Luke Cage History: From Hero for Hire to Hollywood
TV, Comic Books
Readers of superhero comics have long debated the merits of “decompression” and “waiting for the trade.” You can either read a serialized story as it comes out, or you can wait until it’s collected. With two issues to go, it looks like Forever Evil wants it both ways. It is structured for the Wednesday crowd but written for the trade; and so far, the result is a grim, vignette-driven affair. Writer Geoff Johns and artists David Finch and Ivan Reis (and their various collaborators) have set up an apocalyptic scenario and teased a handful of elements pointing toward its resolution; but they haven’t otherwise done much, issue to issue, to move the story closer to that resolution. Indeed, the deeper I get into Forever Evil, the more I suspect that it — like its prologue, “Trinity War” — may be only the latest chapter in an ever-expanding saga.
By itself that would be unsatisfying enough. However, Forever Evil was supposed to show off DC’s shared universe (New 52 edition). To be fair, its Justice League crossover issues have presented New 52 versions of Plastic Man, the Doom Patrol and the Metal Men, and alluded to past battles with old-school villains like Ultivac and the Construct. Still, except for the Metal Men, none seems directly related to FE’s eventual outcome; and each seems intended instead as an Easter egg or the seed of a future series. Indeed, while the “Blight” crossover has shown what happened to the magic-based superheroes, FE itself hasn’t delved too far into the whereabouts of DC-Earth’s non-Leaguer super-folk. For those of us wanting each issue to go somewhere new, or at least somewhere different, month in and month out Forever Evil has felt fairly repetitive. Moreover, in sidelining the Justice League itself, it’s removed a potentially productive narrative thread.
Inasmuch as these choices relate to the changing comics marketplace, Forever Evil could be one of the last big events structured this way, or it could be the shape of things to come.
Who’s your Green Lantern writer?
If you started reading the series in the ‘60s, odds are it was John Broome. He didn’t write every Green Lantern story of Hal Jordan’s first decade, but he was there for the character’s introduction (in September-October 1959’s Showcase #22), and he lasted until March 1970’s Green Lantern #75.
If you joined the Corps in the the ‘70s, your Green Lantern writer was Denny O’Neil, who had already written a few GL stories before getting the regular gig with the landmark Issue 76. He guided the feature through some rocky patches — including the book’s cancellation, its time as a backup feature in The Flash and its 1976 relaunch — before finally taking a bow with June 1980’s Issue 129.
The ‘80s saw a parade of writers, including Marv Wolfman, Mike Barr, Len Wein and Steve Englehart (and in GL’s time as an Action Comics Weekly feature, Jim Owsley/Christopher Priest and Peter David). Each made his own contribution, be it Hal’s exile from Earth, John Stewart’s star turn, the Guardians’ sabbatical, or the enigmatic Lord Malvolio. The early ‘90s belonged to the neo-Silver Age stylings of Gerard Jones, and the balance of the decade was all Ron Marz and Kyle Rayner. Starting in 2000, Judd Winick took on Kyle for three years, then Ben Raab wrote a few issues, and Marz came back for one last crack at his creation.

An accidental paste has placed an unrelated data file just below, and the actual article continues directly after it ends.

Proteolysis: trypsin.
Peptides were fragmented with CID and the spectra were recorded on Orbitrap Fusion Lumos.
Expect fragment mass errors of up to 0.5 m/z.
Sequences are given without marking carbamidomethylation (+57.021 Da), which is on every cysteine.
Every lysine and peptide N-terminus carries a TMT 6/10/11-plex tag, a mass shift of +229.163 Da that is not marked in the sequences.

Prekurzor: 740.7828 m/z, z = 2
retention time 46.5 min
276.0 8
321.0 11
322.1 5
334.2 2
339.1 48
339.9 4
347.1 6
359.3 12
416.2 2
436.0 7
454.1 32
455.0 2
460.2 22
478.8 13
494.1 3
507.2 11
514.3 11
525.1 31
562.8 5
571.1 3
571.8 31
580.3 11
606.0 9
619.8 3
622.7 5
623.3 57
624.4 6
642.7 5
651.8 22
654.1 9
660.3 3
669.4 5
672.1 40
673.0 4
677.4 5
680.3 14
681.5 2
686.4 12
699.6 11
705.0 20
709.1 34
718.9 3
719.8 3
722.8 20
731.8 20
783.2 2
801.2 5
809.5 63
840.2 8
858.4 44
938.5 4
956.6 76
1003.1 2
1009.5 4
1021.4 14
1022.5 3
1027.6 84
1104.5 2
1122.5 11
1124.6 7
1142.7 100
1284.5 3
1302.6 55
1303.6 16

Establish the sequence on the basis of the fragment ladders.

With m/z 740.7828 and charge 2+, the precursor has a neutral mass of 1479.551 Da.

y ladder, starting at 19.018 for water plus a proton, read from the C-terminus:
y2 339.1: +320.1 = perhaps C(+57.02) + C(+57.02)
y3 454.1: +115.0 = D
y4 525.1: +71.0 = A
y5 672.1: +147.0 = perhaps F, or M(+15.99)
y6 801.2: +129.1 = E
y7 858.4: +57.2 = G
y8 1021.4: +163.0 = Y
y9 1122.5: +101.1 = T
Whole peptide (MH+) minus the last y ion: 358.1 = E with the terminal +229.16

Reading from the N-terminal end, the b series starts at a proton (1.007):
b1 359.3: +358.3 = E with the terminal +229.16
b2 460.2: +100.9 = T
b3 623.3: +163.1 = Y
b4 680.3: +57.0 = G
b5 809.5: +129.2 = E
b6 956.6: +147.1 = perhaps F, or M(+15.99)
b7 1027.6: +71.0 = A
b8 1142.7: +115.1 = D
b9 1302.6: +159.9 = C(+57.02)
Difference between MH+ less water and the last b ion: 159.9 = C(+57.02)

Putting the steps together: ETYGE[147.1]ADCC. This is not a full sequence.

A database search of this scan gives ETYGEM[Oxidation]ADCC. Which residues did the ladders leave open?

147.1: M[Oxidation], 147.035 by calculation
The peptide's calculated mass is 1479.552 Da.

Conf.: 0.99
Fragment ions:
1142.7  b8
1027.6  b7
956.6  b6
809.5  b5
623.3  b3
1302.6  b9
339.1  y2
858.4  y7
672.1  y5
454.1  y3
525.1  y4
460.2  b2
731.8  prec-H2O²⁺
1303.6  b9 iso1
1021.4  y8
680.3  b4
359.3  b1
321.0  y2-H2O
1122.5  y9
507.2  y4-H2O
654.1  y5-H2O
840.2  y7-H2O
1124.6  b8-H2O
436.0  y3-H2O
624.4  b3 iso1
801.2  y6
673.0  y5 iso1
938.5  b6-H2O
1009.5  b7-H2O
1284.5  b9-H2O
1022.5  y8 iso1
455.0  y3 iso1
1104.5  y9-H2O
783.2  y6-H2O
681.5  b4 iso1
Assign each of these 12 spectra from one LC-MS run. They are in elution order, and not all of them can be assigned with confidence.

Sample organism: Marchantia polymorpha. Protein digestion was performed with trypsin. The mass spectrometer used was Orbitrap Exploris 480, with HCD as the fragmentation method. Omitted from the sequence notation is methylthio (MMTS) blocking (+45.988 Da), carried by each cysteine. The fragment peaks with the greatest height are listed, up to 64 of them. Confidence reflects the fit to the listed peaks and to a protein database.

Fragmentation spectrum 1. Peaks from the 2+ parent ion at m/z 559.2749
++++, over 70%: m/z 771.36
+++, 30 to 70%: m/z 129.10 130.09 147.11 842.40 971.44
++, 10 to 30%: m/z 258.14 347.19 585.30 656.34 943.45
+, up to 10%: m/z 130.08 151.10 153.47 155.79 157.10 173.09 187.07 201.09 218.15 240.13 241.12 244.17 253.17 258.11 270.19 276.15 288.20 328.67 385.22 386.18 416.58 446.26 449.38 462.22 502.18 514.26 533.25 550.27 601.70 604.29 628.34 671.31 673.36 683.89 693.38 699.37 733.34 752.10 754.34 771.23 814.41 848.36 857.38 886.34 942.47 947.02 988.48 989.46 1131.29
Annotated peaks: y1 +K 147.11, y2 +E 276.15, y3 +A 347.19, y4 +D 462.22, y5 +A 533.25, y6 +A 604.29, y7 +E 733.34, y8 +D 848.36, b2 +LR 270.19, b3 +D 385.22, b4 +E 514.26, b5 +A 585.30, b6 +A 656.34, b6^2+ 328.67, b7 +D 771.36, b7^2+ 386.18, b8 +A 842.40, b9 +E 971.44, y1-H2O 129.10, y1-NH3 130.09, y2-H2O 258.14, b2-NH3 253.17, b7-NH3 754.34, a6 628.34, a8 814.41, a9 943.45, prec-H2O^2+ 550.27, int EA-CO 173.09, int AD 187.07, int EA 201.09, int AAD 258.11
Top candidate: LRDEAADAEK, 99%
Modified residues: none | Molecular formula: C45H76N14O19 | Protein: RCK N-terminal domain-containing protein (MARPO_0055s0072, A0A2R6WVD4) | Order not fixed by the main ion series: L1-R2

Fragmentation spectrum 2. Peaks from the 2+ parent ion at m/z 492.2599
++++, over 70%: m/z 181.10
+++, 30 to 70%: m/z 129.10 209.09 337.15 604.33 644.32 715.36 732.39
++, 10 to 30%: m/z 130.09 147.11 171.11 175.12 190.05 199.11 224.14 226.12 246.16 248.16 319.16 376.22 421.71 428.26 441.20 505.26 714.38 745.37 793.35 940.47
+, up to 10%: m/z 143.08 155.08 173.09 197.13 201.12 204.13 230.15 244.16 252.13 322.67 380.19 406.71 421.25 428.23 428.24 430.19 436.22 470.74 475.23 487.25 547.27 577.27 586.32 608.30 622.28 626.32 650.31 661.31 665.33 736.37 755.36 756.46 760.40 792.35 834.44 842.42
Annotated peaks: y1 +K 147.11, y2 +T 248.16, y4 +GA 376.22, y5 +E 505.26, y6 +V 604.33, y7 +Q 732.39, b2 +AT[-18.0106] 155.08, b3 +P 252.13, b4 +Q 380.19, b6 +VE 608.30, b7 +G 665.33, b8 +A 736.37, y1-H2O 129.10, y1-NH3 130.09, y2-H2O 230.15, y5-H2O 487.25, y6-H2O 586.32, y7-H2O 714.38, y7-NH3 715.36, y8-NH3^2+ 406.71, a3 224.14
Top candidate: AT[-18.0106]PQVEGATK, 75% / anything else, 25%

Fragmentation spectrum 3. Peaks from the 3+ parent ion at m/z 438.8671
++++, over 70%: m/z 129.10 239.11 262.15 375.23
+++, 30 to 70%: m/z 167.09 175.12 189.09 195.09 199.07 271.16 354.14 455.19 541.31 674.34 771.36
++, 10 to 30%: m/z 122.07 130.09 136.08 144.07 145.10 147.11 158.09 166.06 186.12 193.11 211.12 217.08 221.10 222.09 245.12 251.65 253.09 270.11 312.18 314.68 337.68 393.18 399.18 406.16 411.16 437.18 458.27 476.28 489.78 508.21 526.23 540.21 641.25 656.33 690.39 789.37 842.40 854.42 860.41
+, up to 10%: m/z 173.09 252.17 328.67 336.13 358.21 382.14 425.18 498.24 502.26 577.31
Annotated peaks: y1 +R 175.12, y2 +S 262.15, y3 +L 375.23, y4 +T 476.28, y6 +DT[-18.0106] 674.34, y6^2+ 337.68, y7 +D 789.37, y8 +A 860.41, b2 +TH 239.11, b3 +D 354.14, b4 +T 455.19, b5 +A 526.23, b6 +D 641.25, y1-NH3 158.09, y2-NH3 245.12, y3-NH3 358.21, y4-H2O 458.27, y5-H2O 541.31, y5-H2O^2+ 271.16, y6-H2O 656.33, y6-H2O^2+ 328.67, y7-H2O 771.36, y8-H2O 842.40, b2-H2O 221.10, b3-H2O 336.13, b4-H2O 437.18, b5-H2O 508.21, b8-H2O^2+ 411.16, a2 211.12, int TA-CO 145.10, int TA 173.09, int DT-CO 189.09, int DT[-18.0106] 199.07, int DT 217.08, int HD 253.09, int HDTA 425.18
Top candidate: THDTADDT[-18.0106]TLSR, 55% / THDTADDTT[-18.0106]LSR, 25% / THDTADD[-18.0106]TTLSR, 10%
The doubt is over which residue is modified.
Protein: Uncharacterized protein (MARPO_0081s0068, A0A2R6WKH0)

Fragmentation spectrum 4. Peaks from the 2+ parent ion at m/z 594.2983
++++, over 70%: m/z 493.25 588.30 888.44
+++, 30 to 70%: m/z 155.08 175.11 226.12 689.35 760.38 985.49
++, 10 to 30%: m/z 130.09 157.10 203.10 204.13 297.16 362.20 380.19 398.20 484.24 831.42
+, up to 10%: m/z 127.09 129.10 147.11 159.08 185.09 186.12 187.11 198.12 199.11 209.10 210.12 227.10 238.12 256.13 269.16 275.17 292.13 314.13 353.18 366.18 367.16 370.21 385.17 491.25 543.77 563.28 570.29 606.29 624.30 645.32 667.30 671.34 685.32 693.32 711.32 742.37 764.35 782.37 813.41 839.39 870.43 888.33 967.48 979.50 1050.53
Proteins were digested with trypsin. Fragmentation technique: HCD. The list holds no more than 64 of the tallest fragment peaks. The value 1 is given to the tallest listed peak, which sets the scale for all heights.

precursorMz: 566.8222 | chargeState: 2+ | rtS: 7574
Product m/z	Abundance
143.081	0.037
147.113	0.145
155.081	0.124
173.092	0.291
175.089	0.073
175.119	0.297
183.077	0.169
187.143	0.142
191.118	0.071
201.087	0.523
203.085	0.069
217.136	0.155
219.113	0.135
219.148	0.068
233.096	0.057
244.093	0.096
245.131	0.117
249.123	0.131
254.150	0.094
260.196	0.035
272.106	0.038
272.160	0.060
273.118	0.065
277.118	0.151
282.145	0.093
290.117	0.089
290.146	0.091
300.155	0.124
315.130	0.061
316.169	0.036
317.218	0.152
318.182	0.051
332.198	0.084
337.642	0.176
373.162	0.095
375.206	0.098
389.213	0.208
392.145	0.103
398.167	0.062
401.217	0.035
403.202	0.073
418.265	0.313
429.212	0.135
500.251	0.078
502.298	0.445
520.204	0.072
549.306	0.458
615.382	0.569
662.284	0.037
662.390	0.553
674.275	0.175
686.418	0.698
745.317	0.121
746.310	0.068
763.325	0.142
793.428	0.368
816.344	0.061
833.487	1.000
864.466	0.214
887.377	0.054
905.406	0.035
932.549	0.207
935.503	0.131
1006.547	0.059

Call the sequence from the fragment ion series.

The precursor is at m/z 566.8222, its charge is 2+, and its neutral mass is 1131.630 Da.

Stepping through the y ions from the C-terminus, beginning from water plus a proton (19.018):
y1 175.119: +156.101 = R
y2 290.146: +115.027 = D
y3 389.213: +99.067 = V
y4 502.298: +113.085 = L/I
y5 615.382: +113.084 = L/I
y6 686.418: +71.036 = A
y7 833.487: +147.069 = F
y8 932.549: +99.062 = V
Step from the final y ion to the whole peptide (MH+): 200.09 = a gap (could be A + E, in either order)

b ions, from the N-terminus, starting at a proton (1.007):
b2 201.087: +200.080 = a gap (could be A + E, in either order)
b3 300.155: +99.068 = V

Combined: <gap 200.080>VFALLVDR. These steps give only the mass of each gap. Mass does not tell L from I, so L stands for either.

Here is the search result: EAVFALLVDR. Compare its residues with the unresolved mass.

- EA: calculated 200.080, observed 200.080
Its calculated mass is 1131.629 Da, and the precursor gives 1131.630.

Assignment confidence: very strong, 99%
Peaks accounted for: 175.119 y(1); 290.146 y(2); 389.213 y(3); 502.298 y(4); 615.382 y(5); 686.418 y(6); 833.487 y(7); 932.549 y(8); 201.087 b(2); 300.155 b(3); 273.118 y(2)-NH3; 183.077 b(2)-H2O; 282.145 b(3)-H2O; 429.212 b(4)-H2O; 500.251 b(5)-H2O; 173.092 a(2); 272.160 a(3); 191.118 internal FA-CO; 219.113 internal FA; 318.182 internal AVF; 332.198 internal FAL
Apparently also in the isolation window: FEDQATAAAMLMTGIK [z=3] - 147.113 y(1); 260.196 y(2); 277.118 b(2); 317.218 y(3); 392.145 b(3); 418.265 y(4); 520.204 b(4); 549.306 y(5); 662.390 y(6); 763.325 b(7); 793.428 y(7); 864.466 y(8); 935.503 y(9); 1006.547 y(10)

And since then, it’s been all Geoff Johns.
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Why fight the crowds today when you can take advantage of Black Friday savings on print and digital comics from the comfort of your own home? Here’s a roundup of online sales kicking off this morning, with discounts on everything from The Walking Dead and The Incredible Hulk to Star Wars and Adventure Time. If you know of any other, please let us know in the comments.
• Dark Horse’s web store is promoting a “Star Wars Black Friday MegaBundle,” with digital editions of 153 Star Wars comics — they include such titles as The Clone Wars, The Old Republic, Crimson Empire, Dawn of the Jedi and Agent of the Empire, 3,772 pages in all — for $100. The sale ends Sunday.
This post is about world-building. Ideally (and at the risk of being too cute), world-building would be what you made of it. The notion of a shared superhero universe implies a certain level of consistency, which at best offers a rich, textured backdrop and at worst becomes a tangled thicket of details. Naturally, each reader’s level of involvement will vary, and these days readers have quite a few options. Today I’m trying to sketch a general picture of how those options affect the stories themselves, and vice versa.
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Over the years — over the decades, really — it has been suggested that I read too many comic books. These concerns are not insignificant, and over the decades I have tried to deal with them appropriately.